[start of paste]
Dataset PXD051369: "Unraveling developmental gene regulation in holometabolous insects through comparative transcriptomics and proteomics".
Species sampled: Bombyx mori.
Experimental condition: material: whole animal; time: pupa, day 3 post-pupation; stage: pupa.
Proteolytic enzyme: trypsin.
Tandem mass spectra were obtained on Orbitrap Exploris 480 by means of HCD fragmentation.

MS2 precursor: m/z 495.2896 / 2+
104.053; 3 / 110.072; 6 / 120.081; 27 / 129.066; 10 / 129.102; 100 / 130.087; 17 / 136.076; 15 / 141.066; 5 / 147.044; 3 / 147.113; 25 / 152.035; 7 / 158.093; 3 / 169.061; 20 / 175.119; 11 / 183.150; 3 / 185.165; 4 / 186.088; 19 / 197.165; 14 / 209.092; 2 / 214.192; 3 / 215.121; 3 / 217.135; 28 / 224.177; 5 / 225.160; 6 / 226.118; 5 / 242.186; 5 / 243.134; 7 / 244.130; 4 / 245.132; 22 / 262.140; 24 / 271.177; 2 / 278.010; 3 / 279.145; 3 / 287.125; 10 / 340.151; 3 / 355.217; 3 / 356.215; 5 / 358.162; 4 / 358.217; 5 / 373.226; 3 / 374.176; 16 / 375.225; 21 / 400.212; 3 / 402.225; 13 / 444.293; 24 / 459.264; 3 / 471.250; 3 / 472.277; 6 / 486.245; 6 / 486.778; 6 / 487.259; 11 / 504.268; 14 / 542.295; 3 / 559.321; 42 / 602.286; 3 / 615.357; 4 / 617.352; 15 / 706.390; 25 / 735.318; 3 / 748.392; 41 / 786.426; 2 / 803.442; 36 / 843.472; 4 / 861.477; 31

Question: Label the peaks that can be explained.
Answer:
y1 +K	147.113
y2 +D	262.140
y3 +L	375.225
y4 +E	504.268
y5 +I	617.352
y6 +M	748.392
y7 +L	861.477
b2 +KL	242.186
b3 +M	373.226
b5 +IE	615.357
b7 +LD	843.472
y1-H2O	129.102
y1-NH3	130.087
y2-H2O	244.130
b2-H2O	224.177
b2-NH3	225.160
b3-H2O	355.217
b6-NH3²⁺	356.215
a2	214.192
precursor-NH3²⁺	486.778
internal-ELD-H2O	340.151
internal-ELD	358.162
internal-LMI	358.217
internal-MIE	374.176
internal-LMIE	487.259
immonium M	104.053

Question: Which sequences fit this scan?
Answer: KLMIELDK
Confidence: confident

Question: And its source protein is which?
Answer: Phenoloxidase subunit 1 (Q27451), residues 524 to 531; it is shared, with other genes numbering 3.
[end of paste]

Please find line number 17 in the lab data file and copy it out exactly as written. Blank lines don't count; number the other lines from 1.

b2 +KL	242.186